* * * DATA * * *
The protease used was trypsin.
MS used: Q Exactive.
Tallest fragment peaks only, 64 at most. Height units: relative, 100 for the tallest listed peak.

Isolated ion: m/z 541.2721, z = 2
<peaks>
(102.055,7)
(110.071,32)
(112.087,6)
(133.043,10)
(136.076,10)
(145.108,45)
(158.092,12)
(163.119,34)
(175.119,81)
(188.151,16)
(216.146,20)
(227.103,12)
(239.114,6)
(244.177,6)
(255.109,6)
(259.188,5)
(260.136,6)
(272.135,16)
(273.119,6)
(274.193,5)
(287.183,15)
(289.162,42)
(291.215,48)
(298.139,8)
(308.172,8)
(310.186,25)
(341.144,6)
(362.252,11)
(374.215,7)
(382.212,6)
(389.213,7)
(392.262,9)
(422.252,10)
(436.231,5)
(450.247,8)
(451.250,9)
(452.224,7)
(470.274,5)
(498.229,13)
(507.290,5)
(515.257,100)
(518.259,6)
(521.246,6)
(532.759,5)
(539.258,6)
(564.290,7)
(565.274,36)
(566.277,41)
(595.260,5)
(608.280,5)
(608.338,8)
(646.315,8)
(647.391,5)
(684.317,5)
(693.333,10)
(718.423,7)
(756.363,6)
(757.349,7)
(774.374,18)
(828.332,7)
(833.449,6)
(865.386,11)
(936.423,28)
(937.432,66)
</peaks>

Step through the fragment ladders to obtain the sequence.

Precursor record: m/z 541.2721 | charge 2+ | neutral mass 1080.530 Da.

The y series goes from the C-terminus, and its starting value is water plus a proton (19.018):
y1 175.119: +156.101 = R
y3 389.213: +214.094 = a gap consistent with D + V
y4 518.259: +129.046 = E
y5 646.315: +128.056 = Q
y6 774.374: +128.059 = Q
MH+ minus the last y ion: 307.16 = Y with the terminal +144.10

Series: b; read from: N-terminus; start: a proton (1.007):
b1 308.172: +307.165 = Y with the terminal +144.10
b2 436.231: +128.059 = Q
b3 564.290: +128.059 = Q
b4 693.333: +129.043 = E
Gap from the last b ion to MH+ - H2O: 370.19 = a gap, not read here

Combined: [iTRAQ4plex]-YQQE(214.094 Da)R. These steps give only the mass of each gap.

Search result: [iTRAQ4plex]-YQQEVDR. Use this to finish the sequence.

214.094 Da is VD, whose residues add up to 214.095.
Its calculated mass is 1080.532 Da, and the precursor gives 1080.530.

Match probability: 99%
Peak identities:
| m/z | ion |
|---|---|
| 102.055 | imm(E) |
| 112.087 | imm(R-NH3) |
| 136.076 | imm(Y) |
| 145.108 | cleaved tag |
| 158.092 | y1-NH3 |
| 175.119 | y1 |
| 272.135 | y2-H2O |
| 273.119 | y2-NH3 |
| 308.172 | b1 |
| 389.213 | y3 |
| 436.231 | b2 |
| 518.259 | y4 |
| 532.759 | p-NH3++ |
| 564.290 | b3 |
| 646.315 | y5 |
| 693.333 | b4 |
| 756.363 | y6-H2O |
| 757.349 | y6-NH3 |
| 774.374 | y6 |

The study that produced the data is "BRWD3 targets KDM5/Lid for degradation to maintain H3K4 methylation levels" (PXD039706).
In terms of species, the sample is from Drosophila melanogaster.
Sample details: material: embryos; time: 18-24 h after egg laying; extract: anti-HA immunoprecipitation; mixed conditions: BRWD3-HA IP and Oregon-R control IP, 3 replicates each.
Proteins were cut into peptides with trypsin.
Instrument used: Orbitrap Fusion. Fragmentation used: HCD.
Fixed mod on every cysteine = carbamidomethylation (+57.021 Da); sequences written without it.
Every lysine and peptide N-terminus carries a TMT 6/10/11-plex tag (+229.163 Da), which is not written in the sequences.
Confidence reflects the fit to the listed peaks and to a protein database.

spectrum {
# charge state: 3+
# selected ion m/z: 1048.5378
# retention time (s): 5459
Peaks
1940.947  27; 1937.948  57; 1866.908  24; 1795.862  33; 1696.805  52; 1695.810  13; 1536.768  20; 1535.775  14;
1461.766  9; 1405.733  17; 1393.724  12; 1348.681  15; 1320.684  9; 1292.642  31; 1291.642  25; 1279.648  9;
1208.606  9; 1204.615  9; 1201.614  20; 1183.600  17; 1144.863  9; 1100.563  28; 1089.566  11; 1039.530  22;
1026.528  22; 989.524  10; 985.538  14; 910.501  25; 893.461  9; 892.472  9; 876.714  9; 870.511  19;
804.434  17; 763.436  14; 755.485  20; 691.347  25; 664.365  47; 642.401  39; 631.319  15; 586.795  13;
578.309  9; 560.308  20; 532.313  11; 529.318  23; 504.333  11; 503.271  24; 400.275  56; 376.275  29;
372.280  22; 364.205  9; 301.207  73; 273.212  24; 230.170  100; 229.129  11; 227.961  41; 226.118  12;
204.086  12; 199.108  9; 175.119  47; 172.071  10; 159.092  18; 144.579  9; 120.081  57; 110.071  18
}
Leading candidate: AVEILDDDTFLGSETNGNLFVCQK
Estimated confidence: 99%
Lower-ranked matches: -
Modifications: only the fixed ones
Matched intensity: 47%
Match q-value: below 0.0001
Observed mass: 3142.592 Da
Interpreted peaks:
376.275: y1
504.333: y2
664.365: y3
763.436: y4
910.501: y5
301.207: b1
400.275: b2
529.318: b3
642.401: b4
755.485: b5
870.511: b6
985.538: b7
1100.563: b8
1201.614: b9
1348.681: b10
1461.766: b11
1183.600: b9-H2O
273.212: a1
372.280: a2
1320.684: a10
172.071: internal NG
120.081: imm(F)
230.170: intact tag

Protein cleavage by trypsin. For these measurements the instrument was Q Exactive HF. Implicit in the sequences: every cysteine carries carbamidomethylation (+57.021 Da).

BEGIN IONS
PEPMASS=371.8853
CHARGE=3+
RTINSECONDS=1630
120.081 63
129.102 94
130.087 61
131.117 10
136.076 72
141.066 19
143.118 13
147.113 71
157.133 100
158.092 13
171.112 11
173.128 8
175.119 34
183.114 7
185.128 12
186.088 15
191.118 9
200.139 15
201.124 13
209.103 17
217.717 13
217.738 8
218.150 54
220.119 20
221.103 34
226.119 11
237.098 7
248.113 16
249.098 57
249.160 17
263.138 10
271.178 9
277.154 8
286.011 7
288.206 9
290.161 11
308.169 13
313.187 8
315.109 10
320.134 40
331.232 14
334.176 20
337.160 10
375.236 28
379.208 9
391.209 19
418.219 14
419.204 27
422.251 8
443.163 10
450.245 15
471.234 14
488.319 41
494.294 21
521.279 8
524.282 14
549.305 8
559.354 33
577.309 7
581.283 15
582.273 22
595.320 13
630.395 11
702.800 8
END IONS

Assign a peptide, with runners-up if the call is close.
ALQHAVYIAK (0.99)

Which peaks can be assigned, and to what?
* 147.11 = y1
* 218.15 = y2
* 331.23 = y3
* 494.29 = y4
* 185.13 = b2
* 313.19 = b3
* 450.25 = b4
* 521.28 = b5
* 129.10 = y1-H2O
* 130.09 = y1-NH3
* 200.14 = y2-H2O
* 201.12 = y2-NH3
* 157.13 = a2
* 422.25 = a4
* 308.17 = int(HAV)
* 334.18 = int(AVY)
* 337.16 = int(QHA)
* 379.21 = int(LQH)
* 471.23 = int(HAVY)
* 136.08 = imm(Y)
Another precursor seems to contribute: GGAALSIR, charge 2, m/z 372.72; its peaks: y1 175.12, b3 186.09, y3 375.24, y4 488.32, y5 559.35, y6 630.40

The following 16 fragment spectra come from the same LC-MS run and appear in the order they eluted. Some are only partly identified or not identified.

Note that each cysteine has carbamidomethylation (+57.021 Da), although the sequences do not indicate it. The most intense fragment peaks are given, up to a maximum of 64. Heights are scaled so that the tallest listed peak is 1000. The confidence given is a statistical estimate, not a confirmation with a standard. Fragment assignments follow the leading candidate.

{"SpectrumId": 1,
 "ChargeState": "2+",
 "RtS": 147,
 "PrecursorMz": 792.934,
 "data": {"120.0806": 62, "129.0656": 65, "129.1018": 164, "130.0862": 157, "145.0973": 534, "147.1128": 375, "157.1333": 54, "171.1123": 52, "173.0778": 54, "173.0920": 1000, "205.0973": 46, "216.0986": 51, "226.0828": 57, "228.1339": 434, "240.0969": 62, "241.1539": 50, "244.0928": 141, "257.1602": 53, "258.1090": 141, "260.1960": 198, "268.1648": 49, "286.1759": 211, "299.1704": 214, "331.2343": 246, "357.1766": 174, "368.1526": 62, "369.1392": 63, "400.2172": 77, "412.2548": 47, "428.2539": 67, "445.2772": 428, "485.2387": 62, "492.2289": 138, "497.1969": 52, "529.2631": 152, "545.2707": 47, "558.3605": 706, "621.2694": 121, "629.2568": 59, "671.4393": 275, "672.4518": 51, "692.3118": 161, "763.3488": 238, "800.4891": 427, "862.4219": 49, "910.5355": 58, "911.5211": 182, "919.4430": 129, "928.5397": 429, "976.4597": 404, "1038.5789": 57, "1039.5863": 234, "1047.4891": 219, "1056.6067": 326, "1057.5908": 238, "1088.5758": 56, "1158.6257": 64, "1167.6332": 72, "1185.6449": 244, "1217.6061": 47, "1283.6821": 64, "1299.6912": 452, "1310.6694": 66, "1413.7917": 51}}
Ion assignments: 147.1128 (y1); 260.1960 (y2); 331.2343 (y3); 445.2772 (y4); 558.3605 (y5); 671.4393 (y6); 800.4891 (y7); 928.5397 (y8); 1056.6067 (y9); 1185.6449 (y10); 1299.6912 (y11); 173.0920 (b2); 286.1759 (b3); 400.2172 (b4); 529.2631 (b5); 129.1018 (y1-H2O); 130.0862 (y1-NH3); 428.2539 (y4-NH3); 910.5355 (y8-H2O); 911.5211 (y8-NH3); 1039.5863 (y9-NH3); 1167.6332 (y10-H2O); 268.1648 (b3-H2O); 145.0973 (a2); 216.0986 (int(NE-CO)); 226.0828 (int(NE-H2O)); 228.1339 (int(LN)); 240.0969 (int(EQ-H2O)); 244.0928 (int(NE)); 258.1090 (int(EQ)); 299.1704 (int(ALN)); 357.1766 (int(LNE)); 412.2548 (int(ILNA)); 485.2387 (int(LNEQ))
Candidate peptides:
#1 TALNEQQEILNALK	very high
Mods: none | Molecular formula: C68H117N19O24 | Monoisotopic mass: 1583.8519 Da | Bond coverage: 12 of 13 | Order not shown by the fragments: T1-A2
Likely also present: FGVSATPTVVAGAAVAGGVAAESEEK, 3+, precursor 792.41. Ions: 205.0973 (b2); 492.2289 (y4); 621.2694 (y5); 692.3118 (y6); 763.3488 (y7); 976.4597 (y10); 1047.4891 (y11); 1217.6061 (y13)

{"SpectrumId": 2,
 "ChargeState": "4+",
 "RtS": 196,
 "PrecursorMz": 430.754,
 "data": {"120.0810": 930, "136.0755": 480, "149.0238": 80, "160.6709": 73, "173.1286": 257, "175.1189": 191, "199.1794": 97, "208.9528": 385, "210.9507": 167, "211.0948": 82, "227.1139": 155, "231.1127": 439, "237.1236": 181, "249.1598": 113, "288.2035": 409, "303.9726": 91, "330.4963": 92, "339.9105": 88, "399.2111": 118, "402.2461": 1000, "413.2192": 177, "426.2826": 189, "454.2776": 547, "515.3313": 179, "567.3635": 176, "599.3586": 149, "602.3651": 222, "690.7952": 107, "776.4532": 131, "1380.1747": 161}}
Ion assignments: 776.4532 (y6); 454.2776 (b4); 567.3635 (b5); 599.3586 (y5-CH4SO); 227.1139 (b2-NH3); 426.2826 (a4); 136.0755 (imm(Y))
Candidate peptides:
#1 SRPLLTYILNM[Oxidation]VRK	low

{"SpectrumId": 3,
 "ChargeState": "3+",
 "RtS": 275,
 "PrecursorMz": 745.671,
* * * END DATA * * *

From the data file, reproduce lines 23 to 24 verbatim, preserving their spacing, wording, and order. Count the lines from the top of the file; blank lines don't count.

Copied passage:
(272.135,16)
(273.119,6)